Cholesterol is naturally produced by the body, and is a building block for cell membranes and hormones. Low-density lipoprotein (LDL) cholesterol is the "bad" cholesterol, conversely, high-density lipoprotein (HDL) cholesterol is the "good" cholesterol. High cholesterol treatment includes lifestyle changes (diet and exercise), and medications such as statins, bile acid resins, and fibric acid derivatives.
Dr. Ben Wedro practices emergency medicine at Gundersen Clinic, a regional trauma center in La Crosse, Wisconsin. His background includes undergraduate and medical studies at the University of Alberta, a Family Practice internship at Queen's University in Kingston, Ontario and residency training in Emergency Medicine at the University of Oklahoma Health Sciences Center.
Dr. Charles "Pat" Davis, MD, PhD, is a board certified Emergency Medicine doctor who currently practices as a consultant and staff member for hospitals. He has a PhD in Microbiology (UT at Austin), and the MD (Univ. Texas Medical Branch, Galveston). He is a Clinical Professor (retired) in the Division of Emergency Medicine, UT Health Science Center at San Antonio, and has been the Chief of Emergency Medicine at UT Medical Branch and at UTHSCSA with over 250 publications.
High cholesterol is also referred to as hypercholesterolemia (hyper=high +
cholesterol + emia = in the blood) or hyperlipidemia
Cholesterol is a fatty substance that is an important part of the outer
lining of cells in the body of animals.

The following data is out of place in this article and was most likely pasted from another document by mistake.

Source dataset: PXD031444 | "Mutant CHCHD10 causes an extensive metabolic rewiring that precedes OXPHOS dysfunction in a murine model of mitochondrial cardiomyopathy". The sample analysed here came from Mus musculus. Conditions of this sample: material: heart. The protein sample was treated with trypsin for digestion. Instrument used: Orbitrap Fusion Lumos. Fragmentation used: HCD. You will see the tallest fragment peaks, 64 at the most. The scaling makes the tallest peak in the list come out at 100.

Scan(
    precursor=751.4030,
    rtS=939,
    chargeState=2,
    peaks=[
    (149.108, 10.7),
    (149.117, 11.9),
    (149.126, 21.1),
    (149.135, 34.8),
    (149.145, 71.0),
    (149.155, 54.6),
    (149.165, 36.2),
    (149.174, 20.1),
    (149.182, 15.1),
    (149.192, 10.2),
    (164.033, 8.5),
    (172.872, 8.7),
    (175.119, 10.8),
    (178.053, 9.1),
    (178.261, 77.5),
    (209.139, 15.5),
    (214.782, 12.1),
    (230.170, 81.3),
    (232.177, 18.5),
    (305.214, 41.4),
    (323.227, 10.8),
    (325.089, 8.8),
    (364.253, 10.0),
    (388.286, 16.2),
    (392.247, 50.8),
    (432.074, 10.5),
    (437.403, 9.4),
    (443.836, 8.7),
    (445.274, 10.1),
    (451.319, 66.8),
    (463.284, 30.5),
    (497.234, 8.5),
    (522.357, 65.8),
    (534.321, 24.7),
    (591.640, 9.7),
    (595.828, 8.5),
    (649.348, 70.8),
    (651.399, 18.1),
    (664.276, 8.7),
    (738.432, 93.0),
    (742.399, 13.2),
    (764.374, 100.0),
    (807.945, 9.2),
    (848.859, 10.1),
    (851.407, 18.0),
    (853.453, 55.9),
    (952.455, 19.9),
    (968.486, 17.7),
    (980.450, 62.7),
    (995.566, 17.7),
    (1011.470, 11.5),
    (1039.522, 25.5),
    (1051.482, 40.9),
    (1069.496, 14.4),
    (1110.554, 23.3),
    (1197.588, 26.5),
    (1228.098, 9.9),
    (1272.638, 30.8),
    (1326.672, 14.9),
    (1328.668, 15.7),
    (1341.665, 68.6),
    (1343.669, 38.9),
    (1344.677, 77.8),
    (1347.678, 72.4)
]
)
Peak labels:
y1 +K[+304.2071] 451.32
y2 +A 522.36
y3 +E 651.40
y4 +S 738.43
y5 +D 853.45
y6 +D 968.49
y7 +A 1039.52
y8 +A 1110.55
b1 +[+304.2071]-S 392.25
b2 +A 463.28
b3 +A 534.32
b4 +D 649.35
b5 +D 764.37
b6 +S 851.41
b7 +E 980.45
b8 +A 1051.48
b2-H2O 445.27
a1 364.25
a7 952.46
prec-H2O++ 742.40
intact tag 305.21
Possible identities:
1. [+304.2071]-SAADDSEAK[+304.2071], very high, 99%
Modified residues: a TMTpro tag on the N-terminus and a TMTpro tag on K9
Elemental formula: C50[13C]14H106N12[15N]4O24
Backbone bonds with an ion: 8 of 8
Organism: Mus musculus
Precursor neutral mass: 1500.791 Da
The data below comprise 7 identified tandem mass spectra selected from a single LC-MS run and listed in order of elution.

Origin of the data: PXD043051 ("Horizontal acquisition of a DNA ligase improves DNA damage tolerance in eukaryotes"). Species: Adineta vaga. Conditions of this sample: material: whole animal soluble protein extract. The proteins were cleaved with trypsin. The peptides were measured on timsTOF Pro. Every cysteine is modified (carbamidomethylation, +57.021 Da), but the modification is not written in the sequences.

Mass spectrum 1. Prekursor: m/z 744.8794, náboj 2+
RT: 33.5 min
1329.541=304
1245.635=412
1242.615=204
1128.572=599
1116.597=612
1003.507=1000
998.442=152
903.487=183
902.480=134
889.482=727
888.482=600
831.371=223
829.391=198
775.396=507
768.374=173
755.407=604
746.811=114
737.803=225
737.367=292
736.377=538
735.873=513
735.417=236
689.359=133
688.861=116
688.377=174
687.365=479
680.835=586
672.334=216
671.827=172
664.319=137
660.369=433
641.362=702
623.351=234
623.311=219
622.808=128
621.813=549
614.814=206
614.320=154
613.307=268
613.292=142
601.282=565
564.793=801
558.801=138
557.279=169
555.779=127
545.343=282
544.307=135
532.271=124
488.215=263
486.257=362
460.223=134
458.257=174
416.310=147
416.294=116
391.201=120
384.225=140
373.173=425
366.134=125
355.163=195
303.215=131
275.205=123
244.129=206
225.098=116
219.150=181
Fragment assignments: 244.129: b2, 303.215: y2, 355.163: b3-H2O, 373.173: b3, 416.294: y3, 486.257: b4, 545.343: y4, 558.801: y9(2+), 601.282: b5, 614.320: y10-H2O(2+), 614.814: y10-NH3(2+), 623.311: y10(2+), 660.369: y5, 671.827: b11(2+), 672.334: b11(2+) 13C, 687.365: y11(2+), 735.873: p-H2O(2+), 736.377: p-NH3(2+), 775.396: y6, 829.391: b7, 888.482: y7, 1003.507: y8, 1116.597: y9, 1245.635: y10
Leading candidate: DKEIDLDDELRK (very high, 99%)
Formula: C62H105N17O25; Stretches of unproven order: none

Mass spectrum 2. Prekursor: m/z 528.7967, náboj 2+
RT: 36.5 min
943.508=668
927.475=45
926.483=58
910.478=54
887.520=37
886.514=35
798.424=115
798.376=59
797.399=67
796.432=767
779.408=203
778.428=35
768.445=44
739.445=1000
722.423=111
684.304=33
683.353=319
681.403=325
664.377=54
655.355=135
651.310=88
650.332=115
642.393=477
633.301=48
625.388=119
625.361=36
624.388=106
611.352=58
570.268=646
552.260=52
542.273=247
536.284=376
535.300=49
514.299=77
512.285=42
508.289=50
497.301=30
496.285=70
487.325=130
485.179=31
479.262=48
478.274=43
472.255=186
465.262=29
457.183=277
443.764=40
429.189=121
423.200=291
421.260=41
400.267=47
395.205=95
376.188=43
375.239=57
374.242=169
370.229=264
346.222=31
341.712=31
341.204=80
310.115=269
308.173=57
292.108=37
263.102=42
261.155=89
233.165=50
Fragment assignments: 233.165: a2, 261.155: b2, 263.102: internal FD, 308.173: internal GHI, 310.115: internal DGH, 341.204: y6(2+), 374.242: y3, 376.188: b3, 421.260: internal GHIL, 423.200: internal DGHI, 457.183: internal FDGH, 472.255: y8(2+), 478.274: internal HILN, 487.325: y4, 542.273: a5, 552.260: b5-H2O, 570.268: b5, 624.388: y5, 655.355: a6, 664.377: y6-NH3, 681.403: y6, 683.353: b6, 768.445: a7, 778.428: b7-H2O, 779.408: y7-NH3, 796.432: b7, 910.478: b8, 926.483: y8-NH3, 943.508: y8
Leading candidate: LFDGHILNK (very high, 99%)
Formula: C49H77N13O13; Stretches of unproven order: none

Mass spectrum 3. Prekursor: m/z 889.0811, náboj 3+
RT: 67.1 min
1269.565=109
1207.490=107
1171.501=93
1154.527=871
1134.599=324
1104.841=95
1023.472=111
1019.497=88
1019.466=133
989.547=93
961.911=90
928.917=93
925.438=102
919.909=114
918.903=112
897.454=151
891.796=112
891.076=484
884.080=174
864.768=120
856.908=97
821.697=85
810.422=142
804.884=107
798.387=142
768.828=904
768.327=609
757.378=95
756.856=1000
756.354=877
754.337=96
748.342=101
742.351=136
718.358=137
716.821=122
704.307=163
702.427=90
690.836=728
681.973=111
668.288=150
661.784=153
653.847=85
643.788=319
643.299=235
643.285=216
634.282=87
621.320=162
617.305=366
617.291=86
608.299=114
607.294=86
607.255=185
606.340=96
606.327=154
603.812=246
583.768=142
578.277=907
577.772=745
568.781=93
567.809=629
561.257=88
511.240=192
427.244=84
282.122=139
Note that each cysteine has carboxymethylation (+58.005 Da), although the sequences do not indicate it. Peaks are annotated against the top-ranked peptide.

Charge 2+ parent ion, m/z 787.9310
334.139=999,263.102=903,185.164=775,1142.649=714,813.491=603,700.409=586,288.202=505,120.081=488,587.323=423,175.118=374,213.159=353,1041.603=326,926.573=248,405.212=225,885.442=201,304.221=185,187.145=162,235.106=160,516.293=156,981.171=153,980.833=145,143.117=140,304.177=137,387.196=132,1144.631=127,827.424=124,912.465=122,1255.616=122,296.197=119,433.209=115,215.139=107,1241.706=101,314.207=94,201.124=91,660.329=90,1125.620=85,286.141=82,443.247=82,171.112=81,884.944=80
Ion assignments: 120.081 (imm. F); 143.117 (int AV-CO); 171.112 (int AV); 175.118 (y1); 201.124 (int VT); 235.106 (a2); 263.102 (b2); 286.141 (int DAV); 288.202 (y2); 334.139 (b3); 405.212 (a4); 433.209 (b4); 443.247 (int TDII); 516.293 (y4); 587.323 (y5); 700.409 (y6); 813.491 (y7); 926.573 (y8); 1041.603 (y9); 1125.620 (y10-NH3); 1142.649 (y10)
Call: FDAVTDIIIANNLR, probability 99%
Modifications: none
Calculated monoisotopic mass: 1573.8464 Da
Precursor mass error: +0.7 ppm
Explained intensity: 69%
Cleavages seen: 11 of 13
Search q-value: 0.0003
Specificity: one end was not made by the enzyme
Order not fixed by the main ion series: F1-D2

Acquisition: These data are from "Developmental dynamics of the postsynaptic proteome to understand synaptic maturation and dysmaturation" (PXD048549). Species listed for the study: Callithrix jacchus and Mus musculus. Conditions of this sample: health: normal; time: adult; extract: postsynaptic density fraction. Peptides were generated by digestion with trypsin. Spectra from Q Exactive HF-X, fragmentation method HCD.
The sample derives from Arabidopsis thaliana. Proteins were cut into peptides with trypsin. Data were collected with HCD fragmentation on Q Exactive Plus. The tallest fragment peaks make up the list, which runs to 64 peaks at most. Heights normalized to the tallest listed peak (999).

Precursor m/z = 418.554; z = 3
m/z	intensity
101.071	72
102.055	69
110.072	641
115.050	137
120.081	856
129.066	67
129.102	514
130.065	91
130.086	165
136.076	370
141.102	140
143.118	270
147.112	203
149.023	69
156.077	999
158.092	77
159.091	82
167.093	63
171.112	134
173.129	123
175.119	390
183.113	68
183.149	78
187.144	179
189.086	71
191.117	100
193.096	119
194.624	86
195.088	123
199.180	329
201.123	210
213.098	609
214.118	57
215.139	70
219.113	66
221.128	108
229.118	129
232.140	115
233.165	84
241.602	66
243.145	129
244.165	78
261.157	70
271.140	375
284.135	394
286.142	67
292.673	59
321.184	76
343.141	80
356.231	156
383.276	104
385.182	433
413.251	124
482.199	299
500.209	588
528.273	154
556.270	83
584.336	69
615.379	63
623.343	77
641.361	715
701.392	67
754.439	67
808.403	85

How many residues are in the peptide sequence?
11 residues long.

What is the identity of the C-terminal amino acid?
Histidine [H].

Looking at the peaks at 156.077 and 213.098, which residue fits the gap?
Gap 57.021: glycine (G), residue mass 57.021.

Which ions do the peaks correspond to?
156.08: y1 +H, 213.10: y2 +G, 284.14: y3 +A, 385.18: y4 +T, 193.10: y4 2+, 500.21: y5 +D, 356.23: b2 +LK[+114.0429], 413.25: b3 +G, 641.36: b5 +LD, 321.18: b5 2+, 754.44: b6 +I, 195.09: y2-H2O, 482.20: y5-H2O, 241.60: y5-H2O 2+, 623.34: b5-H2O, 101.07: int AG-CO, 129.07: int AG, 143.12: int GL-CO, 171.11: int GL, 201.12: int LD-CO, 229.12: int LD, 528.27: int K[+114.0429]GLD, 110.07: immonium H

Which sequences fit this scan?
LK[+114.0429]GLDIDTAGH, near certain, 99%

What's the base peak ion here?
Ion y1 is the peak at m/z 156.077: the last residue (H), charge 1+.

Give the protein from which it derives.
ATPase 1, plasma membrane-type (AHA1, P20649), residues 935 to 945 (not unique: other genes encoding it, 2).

Cholesterol is also found in the blood circulation of humans.
Cholesterol in the blood originates from dietary intake and liver
Dietary cholesterol comes primarily from animal sources including meat,
poultry, fish, and dairy products.
Organ meats such as liver, are especially high in cholesterol content.
LDL (low density lipoprotein) cholesterol is called "bad" cholesterol,
because elevated levels of LDL cholesterol are associated with an increased risk
of coronary heart disease.
HDL (high density lipoprotein) cholesterol is called the "good cholesterol"
because HDL cholesterol particles prevent atherosclerosis by extracting
cholesterol from artery walls and disposing of them through liver metabolism.
High levels of LDL cholesterol and low levels of HDL cholesterol are risk
factors for atherosclerosis.
The National Institute of Health, the American Heart Association and the
American College of Cardiology publish guidelines to help physicians and
patients with this risk reduction for heart attack and stroke.
Factors that affect blood cholesterol levels include
diet, body weight,
exercise, age and gender, diabetes, heredity, and other causes including
underlying medical conditions.
Guidelines recommend that cholesterol screening occur every 5 years after
age 20. Should elevated cholesterol levels be found, testing may need to occur
Health care practitioners and the National Institute of Health recommend
that a person's cholesterol level stay below 200.
Cholesterol levels 200-239 are considered borderline high.
Cholesterol levels 240 or greater are considered high.
High cholesterol affects many people throughout the world. High cholesterol levels can greatly increase the risk of heart disease, including potentially fatal heart attacks. Exercise, weight loss, and a diet low in cholesterol and saturated fats can help lower cholesterol levels. However, when these measures fail, cholesterol-lowering medications are usually needed.